Meeting Gorbachev later that day, Baker reiterated the pledge. “We understand that not only for the Soviet Union but for other European countries as well it is important to have guarantees that if the United States keeps its presence in Germany within the framework of NATO, not an inch of NATO’s present military jurisdiction will spread in an eastern direction,” Baker said. “Germany’s unification will not lead to NATO’s military organization spreading to the east.” And then again: “If we maintain a presence in a Germany that is a part of NATO, there would be no extension of NATO’s jurisdiction for forces of NATO one inch to the east.”
“To the east” lay multiple members of the crumbling Warsaw Pact, who eagerly joined NATO years later. Yet some American analysts now argue that Baker’s pledge referred only to NATO forces inside Germany or that he was merely floating a theoretical idea, not making a pledge. If so, Baker would have been committing a monumental deception, for the transcript contains no such statements.
At the time, the potential risks posed by a unified Germany weighed on both Moscow and Washington. Gorbachev worried that “history could repeat itself,” that a neutral Germany could develop into a threat once again. “We don’t really want to see a replay of Versailles, where the Germans were able to arm themselves,” Gorbachev told Baker, citing the writer Günter Grass’s observation “that a unified Germany has always been a breeding ground for chauvinism and anti-Semitism.”
Baker also worried that an independent Germany without NATO’s protection might seek its own nuclear weapons. He asked Gorbachev which he would prefer: a united, independent Germany outside NATO, or one inside the alliance “but with the guarantee that NATO’s jurisprudence or troops will not spread east of the present boundary.” Gorbachev said he’d think it over (and in a later meeting agreed to a united Germany in NATO), but he was clear on one point: “It goes without saying that a broadening of the NATO zone is not acceptable.”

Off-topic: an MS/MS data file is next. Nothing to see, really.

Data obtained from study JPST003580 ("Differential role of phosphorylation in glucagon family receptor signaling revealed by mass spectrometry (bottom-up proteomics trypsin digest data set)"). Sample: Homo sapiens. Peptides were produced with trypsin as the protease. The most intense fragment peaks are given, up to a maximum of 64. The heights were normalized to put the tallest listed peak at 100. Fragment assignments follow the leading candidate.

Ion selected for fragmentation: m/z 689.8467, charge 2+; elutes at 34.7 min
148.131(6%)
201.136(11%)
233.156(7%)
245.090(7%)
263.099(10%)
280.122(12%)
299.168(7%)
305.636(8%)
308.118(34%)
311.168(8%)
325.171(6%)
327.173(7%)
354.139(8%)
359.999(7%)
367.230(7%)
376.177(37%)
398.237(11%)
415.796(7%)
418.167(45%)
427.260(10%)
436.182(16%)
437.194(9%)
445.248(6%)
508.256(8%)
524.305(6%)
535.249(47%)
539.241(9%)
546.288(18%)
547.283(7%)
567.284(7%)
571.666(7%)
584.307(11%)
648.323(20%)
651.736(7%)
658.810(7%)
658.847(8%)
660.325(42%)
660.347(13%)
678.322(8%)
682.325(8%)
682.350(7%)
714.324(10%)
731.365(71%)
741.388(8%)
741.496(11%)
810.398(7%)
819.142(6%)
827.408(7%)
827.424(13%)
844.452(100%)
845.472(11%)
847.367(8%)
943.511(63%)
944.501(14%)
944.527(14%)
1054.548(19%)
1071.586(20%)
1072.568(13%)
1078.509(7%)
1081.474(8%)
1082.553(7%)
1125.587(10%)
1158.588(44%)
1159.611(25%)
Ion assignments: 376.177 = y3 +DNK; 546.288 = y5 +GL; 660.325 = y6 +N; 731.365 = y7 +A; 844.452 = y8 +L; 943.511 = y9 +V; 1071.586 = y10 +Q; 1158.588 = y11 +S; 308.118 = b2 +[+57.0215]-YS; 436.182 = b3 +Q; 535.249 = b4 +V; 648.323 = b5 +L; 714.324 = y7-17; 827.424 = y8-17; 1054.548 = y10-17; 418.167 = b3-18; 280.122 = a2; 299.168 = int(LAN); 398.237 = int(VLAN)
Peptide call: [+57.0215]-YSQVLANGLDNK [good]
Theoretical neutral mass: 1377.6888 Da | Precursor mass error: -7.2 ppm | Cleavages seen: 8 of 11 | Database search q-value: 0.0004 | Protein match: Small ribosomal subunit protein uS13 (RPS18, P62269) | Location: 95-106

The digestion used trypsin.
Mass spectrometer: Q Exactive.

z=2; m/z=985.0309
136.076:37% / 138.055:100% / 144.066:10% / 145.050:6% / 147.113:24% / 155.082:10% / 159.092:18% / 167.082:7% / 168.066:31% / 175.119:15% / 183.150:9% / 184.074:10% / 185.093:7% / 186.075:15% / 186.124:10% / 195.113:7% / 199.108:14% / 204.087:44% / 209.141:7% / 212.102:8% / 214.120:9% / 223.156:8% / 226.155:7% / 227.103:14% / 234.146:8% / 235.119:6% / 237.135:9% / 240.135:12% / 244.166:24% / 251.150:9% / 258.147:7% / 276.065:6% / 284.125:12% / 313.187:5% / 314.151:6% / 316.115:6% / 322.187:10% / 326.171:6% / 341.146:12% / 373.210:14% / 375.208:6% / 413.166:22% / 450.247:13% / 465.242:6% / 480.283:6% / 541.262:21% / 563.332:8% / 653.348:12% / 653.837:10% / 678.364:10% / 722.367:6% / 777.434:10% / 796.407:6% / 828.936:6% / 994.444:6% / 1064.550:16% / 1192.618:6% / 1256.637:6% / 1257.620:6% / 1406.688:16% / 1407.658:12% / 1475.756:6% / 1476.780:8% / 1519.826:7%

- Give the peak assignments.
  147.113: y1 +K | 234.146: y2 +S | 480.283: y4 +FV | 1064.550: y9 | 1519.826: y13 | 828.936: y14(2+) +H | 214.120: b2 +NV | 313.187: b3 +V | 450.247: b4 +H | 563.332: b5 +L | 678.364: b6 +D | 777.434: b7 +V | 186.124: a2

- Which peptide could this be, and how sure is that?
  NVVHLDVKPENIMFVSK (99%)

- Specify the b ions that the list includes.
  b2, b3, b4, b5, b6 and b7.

“We agree with that,” Baker replied.
More than a year after Baker’s assurances to Gorbachev, NATO expansion remained off the table, according to a memo from high-ranking members of the Supreme Soviet. They reported in July 1991 being told by Wörner, NATO’s secretary general, that he and 13 of the 16 NATO members opposed expansion.
Then came the Clinton administration and an intense internal debate leading to a policy shift. Lynn Davis, Clinton’s undersecretary of state for international security affairs, advocated expansion to advance democracy in eastern Europe and prevent the rise of ultra-nationalism. “Twice before when such opportunities presented themselves in Europe,” she wrote, “the United States sought to avoid responsibility. But then threats to our vital interests required our return to Europe and to assume a leadership role. We confront a similar historical moment.” She called for a two-phase enrollment of eastern European countries. Only in the second phase, depending on their “progress toward democracy,” would they be granted the treaty’s defense protection under Article V, which provides that an attack on one is considered an attack on all.
Davis was right that NATO membership would produce a modicum of democratic stability. But democracy is eroding in Hungary and Turkey, for example, and right-wing nationalism is on the rise elsewhere in the alliance.
In October 1993, then Secretary of State Warren Christopher visited Moscow. In a perceptive briefing memo beforehand, James Collins, the top diplomat at the U.S. embassy, warned Christopher that the issue of NATO expansion was “neuralgic to the Russians. They expect to end up on the wrong side of a new division of Europe if any decision is made quickly … it would be universally interpreted in Moscow as directed against Russia and Russia alone—or ‘neo-containment,’ as Foreign Minister [Andrei] Kozyrev recently suggested.”